Wellington's Saziah Bashir is finally blogging under the nom de plume "Brownie Prolix". She wrote the following heartfelt and deeply resonant piece about why MP Richard Prosser's Investigate column about profiling young Muslim men was so vile - whereas most responses were a white Herald harrumph of propriety or just hashtag satire, she actually made the case for why it mattered. For her inaugural post on her own space, she's taken a very hard look at the "pls like-pls share-1 click means 1 dollar" ethos of Facebook - often initiated by companies, usually propagated by the well-meaning, accomplishing precious little. If this is familar territory, her particular critique isn't - members of the young Bangladeshi diaspora sharing pictures of partially-crushed people in vibrant and unsubstantiated appeal, whose engagement with homeland politics are limited to the odd parental rant, who oscillate between apathy and the odd flurry of outrage when something kills enough people:

I disagree that a picture is always worth a thousand words. Even a thousand words is sometimes not worth a thousand words. If you feel strongly enough about something, take the time to engage. It needn’t be lengthy prose. But this two second share and retweet exercise of something fraught with problems which you then discard in your mind a second later means nothing. In fact, it’s harmful.

I don’t know how we participate meaningfully. But I know how we don’t. We don’t make it a trivial one click experience. We don’t dwell in the grotesque and trade in shock value at the expense of respect and engagement because it’s easier and garners a bigger, quicker response. We don’t exclude. We don’t harbour the grand and ultimately self-serving delusion that we can “save” anyone (because too often I’ve heard educated Bangalis talk of “teaching” the “lower classes” in language borrowed directly from the colonizers who once sought to tame us savages).

Sure, Bashir allows, some of us talk about issues and solutions and share practical on-the-ground information, but there's a lot of noise that we consciously choose to make. Obama's Digital Director, Teddy Goff, visited New Zealand in February. One of his social media 'takeaways' (ugh) was about what people share - and no surprise that it tends to be the stuff that makes us look, at least superficially, like well-rounded and interesting people (ie: no one wants to be the guy who's on Facebook admitting they read about the Kardashians).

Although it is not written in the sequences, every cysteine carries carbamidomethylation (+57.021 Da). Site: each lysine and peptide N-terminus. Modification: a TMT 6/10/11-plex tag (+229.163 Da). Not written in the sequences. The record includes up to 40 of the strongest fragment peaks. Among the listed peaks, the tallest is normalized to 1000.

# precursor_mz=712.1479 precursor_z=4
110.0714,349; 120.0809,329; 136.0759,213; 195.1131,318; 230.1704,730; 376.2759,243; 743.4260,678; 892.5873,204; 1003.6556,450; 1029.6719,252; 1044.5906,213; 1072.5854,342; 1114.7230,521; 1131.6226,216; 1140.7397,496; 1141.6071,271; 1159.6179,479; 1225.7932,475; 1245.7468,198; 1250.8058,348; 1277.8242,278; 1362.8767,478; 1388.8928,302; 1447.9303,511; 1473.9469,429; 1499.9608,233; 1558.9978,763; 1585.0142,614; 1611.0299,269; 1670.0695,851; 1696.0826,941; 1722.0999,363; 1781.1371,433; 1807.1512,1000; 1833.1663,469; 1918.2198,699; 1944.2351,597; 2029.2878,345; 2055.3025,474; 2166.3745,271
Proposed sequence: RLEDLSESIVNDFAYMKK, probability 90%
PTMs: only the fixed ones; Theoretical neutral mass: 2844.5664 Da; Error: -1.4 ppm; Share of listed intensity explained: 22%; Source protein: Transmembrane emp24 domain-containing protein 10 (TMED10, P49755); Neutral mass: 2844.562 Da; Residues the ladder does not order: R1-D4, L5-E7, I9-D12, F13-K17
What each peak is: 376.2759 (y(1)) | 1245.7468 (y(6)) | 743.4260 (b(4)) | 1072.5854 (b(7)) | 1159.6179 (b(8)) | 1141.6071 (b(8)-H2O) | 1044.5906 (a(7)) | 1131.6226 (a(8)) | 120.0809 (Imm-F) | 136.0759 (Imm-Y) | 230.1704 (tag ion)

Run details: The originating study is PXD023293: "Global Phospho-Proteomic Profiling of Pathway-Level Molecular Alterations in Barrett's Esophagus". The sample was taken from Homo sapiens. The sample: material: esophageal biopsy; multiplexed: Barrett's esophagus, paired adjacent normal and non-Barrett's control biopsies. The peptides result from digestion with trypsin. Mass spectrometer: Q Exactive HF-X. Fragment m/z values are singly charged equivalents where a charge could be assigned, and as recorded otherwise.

We'll form an echo chamber for marriage equality once it's legislatively a done deal, for protecting dolphins and kittens after an environmental disaster, for huge, sad-eyed children after a building collapse or a famine. Information that lacks a face or is systemic doesn't let us offer up a concerned and 'switched-on' facet to the world quite so easily, because the world is in a hurry - too bad, because it's this kind of information that can have real preventative application if shared and learnt.

This isn't some declaration that we need to start posting reams of text online - because if it's designed and presented well, you can convey important information on an infographic too. But Bashir is right that even those of us who are stuck on Facebook have choices about how we use it, just as much as we have choice about what we say aloud. Let's pad out the water-cooler conversation with some substance.


If you haven't read a Thomas Friedman column before in the New York Times, save your free monthly quota and continuously hit F5 on the Thomas Friedman OpEd Generator - a genius bot that produces a near-perfect simulation of his proto-TED Talk slashfic. Every point on your Friedman checklist is here. Travel anecdote as key to generalised truth? Yes! The knowledge economy as experienced by sage foreign taxi drivers? Yes! Homily upon homily about a globalising (or, 'flattening' world)? Yes!

Let's make America for the world what Cape Canaveral was to America: the world's greatest launching pad. If I had fifteen minutes to pitch my idea to politicians, I'd tell them two things about gas prices. First, there's no way around the issue unless we're prepared to spend more: and not just spend more, but spend smarter by investing in the kind of human capital that makes countries succeed. That's going to require some tax increases as well, but as they say, "them's the breaks."

Second, I'd tell them to look at Norway, which all but solved its gas prices crisis over the past decade. When I visited Norway in 2001, Tintin, the cabbie who drove me from the airport, couldn't stop telling me about how he had to take a second job because of the high cost of gas prices. I caught up with Tintin in Oslo last year. Thanks to Norway's reformed approach toward gas prices, Tintin has enough money in his pocket to finally be able to afford a soccer ball for his kids.